Last night’s installment of Girls continues this season’s run of eventful, emotionally revealing episodes, in which one or two of the main characters zigzag toward some kind of self-awareness, often while exploring an unfamiliar environment. The settings feel like a significant part of that awakening, since Hannah (Lena Dunham) and her friends spent the great majority of the first four seasons either indoors or on dark city streets at night. These artificially lit, often cramped or crowded locations functioned as a series of cocoons in which the characters hung out almost exclusively with people more or less like themselves. But the girls are breaking out of gentrified Brooklyn more than ever this season, exploring environments like a sun-drenched Coney Island, cat cafés and communal hot tubs in Tokyo, or that spa where Hannah and her mom went to last week.
“The Panic in Central Park” belongs to Marnie (Allison Williams), who breaks the seal on the superficially successful but spiritually unfulfilling life she’s clung to up until now. The least self-aware of the show’s main characters, Marnie generally can’t be counted on for much of anything but loyalty to Hannah, as she ricochets from one man to the next, unable to maintain respect for anyone foolish enough to fall in love with her. The last time we saw her, she was trying out a new, nurturing persona, assuring hubby Desi (Ebon Moss-Bachrach) that he only felt bad about himself because she’d been “picking at” him. This episode opens with Marnie back in her customary ice-queen mode, giving Desi the silent treatment and then scoffing, when he says her “cruelty” makes him want to kill himself, “You don’t want to kill yourself. You are far too narcissistic to kill yourself.” But she’s knocked out of that familiar groove when she runs into Charlie (Christopher Abbott), the old beau she fell desperately in love with only after he gave up on her and moved on.
The episode belongs to Marnie, who breaks the seal on the superficially successful but spiritually unfulfilling life she’s clung to up until now.
As unobservant as ever, Marnie seems blind to the obvious signs (including his jittery, sometimes manic energy and frequent trips to the bathroom) that Charlie is jacked up on something, even though she mocks the street patois he’s adopted. She also starts out at her most high-handed and emotionally tone-deaf: After she excoriates Charlie for having broken her heart when she tried to get back together with him two years earlier, she has nothing to say but an awkward “I’m sorry” when he tells her his father died, escalating the pathos with every new sentence as he sheepishly mumbles that the man hung himself. And when Charlie takes her shopping for a new dress, it takes her only about three sentences to alienate the saleswoman with a patently false, self-aggrandizing gloss on her life story.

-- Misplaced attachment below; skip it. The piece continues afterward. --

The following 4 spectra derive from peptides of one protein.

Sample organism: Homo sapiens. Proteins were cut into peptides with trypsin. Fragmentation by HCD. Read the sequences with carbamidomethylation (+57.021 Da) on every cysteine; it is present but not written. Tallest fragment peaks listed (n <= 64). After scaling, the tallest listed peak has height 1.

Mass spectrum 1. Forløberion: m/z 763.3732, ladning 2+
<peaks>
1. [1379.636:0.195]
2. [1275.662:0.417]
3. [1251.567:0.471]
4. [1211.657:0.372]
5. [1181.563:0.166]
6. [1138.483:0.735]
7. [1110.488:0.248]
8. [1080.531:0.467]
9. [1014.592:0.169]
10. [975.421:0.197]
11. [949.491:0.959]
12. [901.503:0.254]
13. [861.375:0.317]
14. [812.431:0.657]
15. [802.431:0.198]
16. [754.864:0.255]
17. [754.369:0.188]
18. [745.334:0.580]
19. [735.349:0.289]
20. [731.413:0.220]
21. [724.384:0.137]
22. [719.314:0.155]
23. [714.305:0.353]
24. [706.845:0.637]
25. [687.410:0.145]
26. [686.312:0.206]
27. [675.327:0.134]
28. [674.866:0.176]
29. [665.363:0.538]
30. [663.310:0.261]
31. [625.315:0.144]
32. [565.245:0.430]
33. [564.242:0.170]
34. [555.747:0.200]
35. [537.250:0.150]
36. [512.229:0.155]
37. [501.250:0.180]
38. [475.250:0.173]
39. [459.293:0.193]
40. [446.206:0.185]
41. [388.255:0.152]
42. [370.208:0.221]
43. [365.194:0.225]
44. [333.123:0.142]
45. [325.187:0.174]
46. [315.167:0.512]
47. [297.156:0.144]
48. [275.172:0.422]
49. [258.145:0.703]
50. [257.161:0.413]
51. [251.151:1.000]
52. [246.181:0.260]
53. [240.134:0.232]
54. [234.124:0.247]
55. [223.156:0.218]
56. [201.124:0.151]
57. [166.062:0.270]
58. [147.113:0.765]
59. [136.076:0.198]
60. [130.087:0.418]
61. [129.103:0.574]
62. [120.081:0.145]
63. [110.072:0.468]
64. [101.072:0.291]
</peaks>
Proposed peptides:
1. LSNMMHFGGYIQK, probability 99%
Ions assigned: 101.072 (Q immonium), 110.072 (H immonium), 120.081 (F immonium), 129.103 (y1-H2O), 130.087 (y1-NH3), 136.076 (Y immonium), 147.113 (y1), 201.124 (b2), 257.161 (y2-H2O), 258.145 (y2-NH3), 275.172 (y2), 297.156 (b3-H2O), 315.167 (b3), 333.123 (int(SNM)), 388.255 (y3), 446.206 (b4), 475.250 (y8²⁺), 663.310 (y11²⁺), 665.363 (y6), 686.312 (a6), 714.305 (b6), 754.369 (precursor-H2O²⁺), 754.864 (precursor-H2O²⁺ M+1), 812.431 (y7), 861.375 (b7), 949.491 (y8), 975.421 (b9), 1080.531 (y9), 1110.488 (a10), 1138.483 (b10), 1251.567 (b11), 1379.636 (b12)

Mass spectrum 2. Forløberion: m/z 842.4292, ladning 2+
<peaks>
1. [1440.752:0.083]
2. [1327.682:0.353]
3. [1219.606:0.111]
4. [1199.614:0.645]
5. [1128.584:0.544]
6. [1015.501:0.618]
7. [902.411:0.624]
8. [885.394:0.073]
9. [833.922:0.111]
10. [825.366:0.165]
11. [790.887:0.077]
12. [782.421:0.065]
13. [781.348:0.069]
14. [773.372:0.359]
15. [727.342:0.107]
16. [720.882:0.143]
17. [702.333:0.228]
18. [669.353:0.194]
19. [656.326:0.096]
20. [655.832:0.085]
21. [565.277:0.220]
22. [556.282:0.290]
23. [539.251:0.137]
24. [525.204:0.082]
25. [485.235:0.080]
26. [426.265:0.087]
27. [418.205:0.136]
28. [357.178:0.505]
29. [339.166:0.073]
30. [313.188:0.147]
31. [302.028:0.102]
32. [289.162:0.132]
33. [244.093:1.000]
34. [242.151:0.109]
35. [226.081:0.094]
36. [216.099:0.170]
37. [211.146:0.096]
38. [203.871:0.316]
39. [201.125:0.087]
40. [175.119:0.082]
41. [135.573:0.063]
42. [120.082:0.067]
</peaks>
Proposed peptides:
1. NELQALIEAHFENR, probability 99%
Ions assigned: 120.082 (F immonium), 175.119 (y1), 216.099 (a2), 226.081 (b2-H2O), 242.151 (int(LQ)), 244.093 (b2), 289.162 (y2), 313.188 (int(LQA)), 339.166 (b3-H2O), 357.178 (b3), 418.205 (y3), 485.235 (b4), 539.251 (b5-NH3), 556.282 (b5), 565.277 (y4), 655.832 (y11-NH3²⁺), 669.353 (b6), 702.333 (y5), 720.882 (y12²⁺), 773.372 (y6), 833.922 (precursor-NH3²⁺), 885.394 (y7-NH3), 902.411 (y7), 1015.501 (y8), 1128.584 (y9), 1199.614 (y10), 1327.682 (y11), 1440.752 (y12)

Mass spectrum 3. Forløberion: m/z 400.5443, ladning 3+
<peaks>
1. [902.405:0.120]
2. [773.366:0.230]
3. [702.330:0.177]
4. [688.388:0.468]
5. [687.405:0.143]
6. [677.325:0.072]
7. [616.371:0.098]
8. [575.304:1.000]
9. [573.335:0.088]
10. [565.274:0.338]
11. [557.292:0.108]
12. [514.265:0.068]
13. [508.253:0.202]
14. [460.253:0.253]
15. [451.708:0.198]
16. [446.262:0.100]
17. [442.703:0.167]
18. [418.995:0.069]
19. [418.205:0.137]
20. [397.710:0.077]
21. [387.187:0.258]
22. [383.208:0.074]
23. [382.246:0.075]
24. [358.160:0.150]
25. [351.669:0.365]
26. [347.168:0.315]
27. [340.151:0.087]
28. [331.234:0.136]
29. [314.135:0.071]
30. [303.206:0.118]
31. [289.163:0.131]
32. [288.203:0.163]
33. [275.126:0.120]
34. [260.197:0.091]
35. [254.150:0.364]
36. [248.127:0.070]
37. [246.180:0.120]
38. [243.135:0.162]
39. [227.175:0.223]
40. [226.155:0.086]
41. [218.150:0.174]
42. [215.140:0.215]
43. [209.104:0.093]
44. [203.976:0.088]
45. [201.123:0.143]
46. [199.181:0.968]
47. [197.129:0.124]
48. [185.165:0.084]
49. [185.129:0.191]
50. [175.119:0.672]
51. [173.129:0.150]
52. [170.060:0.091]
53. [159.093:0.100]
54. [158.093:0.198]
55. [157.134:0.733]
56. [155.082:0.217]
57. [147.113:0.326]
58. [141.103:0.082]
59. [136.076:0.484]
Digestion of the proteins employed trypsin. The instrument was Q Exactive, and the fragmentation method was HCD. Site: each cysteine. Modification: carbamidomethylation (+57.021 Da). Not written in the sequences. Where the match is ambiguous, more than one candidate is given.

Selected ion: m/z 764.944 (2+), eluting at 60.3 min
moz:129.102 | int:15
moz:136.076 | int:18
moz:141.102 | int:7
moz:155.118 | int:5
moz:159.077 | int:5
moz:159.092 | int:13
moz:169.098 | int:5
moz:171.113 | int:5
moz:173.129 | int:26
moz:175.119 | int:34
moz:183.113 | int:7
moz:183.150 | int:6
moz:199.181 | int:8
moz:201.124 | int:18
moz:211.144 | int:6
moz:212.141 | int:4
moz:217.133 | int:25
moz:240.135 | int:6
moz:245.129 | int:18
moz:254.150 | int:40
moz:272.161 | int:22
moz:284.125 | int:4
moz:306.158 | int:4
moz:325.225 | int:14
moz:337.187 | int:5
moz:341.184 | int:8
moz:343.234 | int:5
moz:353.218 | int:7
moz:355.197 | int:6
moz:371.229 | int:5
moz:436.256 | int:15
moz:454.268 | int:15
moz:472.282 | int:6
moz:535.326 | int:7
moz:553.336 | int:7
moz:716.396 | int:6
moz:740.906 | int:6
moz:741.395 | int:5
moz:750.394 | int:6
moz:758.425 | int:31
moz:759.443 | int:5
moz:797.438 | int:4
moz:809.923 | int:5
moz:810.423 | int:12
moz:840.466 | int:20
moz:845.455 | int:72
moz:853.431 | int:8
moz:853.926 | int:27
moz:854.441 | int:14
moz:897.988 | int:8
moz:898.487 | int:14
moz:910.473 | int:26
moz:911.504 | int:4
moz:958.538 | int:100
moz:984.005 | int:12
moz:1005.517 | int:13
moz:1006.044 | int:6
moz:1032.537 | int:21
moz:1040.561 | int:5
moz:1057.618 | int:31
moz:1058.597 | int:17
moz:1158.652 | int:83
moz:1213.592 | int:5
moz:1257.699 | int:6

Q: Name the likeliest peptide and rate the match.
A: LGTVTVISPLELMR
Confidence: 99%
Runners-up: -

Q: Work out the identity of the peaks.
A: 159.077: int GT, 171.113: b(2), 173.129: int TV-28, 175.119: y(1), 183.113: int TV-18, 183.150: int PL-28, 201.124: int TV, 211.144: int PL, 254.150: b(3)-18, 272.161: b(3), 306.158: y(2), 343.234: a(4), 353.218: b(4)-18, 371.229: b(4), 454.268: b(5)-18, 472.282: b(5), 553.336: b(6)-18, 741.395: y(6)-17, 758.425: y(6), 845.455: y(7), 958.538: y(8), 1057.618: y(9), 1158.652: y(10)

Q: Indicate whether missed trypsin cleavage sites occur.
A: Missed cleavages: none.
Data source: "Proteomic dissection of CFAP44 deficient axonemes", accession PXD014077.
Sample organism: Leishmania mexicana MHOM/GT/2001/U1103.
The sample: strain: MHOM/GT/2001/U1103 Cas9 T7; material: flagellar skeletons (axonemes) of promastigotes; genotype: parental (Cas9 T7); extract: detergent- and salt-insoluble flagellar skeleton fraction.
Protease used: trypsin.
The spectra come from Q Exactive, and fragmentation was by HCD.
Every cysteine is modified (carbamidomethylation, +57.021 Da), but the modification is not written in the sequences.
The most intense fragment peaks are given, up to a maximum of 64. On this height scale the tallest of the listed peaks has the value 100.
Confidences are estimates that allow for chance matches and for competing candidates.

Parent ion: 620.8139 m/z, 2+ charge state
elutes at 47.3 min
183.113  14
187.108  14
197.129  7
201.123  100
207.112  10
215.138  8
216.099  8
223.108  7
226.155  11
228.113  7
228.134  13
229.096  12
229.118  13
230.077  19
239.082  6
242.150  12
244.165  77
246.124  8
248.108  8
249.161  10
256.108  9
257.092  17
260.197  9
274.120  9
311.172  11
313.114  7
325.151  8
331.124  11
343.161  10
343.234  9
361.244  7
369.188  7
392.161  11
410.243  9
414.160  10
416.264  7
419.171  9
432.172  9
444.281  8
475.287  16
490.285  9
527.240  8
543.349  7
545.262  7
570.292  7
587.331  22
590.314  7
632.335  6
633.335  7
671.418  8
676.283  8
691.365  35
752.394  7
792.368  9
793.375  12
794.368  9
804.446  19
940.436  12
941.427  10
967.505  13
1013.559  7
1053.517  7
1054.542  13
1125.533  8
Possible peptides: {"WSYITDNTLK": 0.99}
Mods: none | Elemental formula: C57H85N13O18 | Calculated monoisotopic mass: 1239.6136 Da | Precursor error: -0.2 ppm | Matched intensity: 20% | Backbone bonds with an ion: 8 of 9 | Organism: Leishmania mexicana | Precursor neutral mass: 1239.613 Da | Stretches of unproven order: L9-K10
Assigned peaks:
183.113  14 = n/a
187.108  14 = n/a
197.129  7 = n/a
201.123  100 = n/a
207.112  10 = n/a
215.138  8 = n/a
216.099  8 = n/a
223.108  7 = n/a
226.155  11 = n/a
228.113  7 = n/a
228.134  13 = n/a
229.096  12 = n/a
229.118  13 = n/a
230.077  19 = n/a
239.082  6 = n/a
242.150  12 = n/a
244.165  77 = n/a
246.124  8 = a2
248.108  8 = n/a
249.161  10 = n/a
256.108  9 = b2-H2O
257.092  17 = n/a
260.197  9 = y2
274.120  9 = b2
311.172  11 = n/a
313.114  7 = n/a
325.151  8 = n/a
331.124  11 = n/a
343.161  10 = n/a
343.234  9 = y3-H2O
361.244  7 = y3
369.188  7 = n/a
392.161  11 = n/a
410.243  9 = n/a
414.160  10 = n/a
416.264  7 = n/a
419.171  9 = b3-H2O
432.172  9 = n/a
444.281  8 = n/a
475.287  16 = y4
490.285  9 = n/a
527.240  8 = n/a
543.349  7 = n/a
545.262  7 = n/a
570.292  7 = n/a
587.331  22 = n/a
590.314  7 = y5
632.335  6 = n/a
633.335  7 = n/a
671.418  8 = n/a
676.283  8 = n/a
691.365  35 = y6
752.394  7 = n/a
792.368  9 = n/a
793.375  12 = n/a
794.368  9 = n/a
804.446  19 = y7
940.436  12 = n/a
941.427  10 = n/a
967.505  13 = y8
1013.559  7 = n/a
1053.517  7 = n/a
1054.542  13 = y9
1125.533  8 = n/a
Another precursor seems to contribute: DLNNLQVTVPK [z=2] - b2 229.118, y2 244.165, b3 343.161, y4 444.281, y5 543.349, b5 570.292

But then Marnie takes an impromptu walk on the wild side with Charlie, ripping off Charlie’s coke dealer when the guy propositions her for a threesome, falling into the lake at Central Park, and getting mugged at gunpoint on the way home. As she’s momentarily suspended underwater in the park, the camera catches sparkly little air bubbles that dot Marnie’s chiseled cheeks and eyebrows like dots of glitter as her face takes on a look of pensive entrancement, which lasts through her train ride back to Charlie’s apartment. The next day, she finally figures out that he’s using needles and stalks off, but the spell cast by that day spent outside her sheltered life hasn’t dissipated. She may not know anything for sure except that she doesn’t want to be married to Desi, but at least she’s aware of her lack of self-knowledge, and that’s a crucial first step. As she tells him: “I don’t know who I am right now. I’m, like, a ghost of myself. I don’t know what I’m doing here, or anywhere else.”
Marnie relaxes visibly when Desi agrees to the divorce, and as she heads upstairs in her damp designer dress to get some of her things, she already looks a little less brittle and more confident, finally able to cede control long enough to take one of those free-falls into the unknown that most of us surrender to at least once while bumbling our way out of adolescence. It’s also a good sign for Marnie—though maybe not so good for Fran (Jake Lacy), who may now find himself taking the back seat to Marnie in Hannah’s life—that she heads straight from her apartment to Hannah’s, where she crawls into bed for a nap with her best and oldest friend.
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